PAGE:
Deere & Company (NYSE:DE) is one of the largest lawn care and heavy equipment manufacturers in the world. The company has a valuation of almost $130 billion after it more than tripled from mid-2020 to mid-2021. That growth has put the company in an expensive position, and as we’ll see throughout this article, the company is now overvalued.
Deere Quarterly Financials
The company has managed to generate strong financial performance in recent quarters, but that also shows the volatility of its industry.
In fiscal Q2, the company’s revenue grew 30%, with sales up 34%. That resulted in net income going up 36% and diluted EPS going up 42% respectively. That comes from the company’s fixed costs being able to be distributed outwards more. The company’s EPS is almost $40 annualized, giving it a low double-digit P/E but its earnings are also in an up-cycle.
We do not expect that up-cycle to continue, especially in a rising interest rate environment, as that’ll affect demand for those expensive machines.
Deere Industry Outlook
The company expects the up-cycle to continue for 2023, but there are some signs of weakness.
The company’s U.S. and Canada Large AG is expected to grow by 10%, with Europe AG up 5%. However, the U.S. and Canada along with Asia are both expected to go down, and South America AG is expected to remain flat. There’s some foreshadowing that’s visible here in the numbers, despite a strong 2023 expected.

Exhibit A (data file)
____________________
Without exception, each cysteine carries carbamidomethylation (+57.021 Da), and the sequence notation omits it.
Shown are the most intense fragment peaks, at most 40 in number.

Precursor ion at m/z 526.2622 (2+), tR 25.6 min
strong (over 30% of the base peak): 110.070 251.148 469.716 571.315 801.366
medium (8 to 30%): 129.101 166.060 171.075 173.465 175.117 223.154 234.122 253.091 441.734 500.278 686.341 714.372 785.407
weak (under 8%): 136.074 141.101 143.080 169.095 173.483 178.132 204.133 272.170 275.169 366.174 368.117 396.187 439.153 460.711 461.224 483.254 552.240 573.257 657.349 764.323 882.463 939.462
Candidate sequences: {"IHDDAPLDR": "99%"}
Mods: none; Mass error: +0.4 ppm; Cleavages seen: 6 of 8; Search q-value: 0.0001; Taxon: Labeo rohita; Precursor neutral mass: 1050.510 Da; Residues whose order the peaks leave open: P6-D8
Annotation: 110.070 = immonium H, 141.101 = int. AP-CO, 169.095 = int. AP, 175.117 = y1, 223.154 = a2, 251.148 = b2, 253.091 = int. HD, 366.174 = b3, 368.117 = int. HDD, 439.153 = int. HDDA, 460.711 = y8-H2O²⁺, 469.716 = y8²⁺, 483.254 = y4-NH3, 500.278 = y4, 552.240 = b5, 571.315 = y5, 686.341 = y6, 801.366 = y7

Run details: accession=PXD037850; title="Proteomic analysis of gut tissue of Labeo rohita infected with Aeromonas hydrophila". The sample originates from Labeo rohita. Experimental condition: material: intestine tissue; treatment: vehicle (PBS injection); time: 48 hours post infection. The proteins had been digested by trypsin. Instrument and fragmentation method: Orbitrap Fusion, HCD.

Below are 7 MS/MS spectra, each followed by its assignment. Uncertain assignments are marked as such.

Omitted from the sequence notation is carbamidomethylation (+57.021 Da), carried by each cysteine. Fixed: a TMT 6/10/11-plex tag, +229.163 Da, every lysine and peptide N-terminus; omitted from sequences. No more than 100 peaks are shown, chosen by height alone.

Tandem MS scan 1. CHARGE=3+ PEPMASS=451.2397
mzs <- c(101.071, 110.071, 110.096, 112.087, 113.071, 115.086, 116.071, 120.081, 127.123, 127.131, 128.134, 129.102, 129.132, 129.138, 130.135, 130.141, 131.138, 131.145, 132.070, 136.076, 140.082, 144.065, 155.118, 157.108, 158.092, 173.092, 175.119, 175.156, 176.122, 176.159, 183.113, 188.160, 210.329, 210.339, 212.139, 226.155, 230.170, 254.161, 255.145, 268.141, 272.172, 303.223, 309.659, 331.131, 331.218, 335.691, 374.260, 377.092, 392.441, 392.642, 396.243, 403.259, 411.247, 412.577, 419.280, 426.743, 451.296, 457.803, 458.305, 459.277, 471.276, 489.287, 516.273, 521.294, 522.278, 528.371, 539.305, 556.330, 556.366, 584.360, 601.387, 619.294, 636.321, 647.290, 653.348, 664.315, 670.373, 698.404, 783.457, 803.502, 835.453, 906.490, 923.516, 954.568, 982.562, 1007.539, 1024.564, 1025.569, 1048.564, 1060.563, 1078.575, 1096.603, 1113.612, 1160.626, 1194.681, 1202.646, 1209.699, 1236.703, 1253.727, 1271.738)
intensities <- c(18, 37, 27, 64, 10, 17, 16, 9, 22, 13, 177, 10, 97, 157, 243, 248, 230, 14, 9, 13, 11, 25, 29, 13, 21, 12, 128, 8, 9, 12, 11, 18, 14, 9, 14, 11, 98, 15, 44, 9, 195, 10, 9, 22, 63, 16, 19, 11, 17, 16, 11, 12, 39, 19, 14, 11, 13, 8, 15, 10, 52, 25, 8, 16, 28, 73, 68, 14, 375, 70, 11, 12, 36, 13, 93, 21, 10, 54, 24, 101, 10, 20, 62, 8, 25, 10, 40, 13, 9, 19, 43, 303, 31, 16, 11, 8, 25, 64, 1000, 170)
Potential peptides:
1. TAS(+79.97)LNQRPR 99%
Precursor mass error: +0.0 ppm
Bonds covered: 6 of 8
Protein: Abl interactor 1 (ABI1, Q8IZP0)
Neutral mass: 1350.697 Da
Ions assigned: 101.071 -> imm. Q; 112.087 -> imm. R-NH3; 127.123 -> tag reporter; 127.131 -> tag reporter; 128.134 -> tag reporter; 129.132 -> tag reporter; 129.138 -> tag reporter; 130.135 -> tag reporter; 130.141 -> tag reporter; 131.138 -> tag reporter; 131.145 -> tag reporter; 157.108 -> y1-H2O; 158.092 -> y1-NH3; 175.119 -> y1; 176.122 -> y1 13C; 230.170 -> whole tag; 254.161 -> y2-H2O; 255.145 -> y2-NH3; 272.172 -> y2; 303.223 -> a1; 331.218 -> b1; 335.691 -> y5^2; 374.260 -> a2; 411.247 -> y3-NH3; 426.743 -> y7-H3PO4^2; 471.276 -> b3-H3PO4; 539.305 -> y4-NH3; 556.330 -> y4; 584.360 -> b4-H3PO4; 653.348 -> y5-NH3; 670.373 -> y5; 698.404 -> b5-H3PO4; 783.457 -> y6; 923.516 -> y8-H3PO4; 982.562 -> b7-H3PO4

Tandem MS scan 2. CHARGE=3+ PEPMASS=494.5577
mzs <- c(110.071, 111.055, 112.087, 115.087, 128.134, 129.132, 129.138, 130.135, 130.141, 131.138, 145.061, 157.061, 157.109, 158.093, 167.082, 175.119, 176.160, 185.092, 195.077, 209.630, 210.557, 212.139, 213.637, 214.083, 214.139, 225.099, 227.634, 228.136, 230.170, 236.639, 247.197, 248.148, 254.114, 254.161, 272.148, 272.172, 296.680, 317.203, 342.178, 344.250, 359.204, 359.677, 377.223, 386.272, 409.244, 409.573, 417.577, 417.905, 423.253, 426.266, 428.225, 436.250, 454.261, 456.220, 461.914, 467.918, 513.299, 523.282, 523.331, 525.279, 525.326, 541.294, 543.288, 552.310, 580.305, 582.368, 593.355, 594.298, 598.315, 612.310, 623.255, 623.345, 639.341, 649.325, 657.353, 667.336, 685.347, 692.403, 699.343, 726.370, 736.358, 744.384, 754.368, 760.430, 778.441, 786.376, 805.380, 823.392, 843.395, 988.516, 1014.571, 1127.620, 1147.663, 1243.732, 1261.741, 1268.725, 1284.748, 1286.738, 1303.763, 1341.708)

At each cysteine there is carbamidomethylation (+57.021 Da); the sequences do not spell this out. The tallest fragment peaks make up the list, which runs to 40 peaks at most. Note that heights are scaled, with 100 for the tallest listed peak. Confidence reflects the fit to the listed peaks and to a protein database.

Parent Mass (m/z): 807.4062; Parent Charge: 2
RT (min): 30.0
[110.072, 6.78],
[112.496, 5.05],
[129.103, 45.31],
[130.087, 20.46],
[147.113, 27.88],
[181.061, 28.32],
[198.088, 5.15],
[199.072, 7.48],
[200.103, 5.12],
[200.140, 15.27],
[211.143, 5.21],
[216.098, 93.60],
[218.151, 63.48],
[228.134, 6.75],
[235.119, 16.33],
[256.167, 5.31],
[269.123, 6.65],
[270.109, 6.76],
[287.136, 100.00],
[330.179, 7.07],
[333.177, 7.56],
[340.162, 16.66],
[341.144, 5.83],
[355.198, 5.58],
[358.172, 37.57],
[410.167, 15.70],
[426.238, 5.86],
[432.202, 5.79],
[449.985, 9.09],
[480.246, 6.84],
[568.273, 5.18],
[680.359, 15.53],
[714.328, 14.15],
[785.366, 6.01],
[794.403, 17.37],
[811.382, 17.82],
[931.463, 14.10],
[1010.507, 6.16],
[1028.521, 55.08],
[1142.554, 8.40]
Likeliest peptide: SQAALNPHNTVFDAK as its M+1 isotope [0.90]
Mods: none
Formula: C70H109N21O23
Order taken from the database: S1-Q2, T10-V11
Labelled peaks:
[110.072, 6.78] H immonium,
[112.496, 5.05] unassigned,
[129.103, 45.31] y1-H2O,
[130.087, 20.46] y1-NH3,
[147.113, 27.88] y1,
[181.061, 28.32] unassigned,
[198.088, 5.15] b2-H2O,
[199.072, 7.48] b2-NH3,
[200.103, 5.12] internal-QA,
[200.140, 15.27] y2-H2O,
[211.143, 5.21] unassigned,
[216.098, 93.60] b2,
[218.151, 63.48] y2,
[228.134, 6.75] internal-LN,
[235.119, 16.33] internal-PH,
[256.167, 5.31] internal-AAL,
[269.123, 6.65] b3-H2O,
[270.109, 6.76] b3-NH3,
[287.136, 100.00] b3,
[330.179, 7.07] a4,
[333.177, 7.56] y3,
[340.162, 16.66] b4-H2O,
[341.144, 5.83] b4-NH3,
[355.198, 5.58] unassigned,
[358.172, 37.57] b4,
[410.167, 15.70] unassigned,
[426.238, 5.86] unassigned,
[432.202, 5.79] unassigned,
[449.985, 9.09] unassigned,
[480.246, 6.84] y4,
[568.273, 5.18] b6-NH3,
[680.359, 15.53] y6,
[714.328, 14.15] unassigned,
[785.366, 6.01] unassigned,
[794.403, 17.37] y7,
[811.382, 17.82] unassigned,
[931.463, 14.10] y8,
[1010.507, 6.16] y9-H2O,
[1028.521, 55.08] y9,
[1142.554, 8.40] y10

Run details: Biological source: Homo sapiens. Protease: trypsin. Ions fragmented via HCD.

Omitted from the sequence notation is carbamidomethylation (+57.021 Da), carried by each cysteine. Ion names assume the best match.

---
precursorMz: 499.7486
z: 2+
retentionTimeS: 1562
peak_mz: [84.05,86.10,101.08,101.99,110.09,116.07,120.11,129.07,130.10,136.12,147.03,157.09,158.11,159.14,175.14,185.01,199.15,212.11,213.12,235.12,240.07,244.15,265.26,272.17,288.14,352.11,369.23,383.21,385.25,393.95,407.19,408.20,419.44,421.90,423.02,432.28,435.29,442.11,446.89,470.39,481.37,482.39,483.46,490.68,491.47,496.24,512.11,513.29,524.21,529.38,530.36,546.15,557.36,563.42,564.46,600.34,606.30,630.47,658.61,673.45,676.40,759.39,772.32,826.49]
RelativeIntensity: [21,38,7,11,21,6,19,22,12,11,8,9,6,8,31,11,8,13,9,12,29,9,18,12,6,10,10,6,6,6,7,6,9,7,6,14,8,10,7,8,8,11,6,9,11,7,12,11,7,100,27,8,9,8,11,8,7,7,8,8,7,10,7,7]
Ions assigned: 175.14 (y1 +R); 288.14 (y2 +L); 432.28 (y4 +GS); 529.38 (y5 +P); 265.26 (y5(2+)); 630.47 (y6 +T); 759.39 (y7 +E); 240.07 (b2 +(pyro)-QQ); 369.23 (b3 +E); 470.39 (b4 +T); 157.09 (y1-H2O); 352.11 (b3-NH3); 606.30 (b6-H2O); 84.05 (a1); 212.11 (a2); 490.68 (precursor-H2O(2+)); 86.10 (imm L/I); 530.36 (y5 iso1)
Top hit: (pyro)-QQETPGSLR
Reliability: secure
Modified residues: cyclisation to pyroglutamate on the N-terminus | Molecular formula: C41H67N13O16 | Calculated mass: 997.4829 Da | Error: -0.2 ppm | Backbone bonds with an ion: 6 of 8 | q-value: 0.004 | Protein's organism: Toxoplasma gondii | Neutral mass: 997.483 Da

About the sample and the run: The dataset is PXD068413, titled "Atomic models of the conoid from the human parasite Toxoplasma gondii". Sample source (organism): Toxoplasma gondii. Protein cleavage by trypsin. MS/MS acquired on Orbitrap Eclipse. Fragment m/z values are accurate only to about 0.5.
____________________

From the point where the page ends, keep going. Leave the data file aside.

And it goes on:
North America tends to have a stronger economy than Europe, and both tend to have a stronger economy than the remainder of the world. They’re both remaining strong as the rest of the world slows down. But they might be next in a rising interest rate environment. Even in the strong economies, this is perhaps visible as Large AG is much stronger in N.A. than Smaller AG.
That could show that smaller players are perhaps seeing some weakness.
The Deere Outlook
The company’s outlook involves reasonable strength in its portfolio, but shows its struggle to match up to its valuation.
The company expects $9.4 billion in net income at an effective tax rate of roughly 24%. The company expects net operating cash flow, before capital expenditures to be roughly $10.2 billion. From the company’s market cap, that means a P/E of roughly 14x, which does seem to be relatively low for investors.
That’s especially true versus the current market, where 14x is well below the P/E of the S&P 500 (SP500), for example. However, the company’s capital expenditures are substantial and don’t get cut randomly just because the market is down.
The impact on earnings in a downturn is visible above when the company faced a tough market in 2015-2016. During that time, the company’s TTM EPS dropped from a peak of almost $10 / share to a trough of less than $5 / share. That volatility in a tough market helps to indicate that the company deserves a lower multiple in good times.
The largest risk to our thesis is that Deere stock could grow into its valuation without its share price declining. That could make those who wait for lower prices to miss out, versus being able to invest now as the company’s growth slows down substantially but doesn’t stop. However, we are expecting a partial price collapse for the company.
Deere & Company is a great American institution. The company’s machines are revolutionary to the farming industry. Despite that, the company’s stock is overvalued. Its earnings have increased dramatically as the company has moved into a bull market, and that’s pushed it into a higher P/E level than it’s had historically.
The company has substantial risk for its earnings if the market drops. At current market prices, signs of weakness are starting to emerge in some markets, in our view. Putting all of this together, we recommend against investing in Deere & Company stock at this time, seeing it as an overvalued company and a poor investment.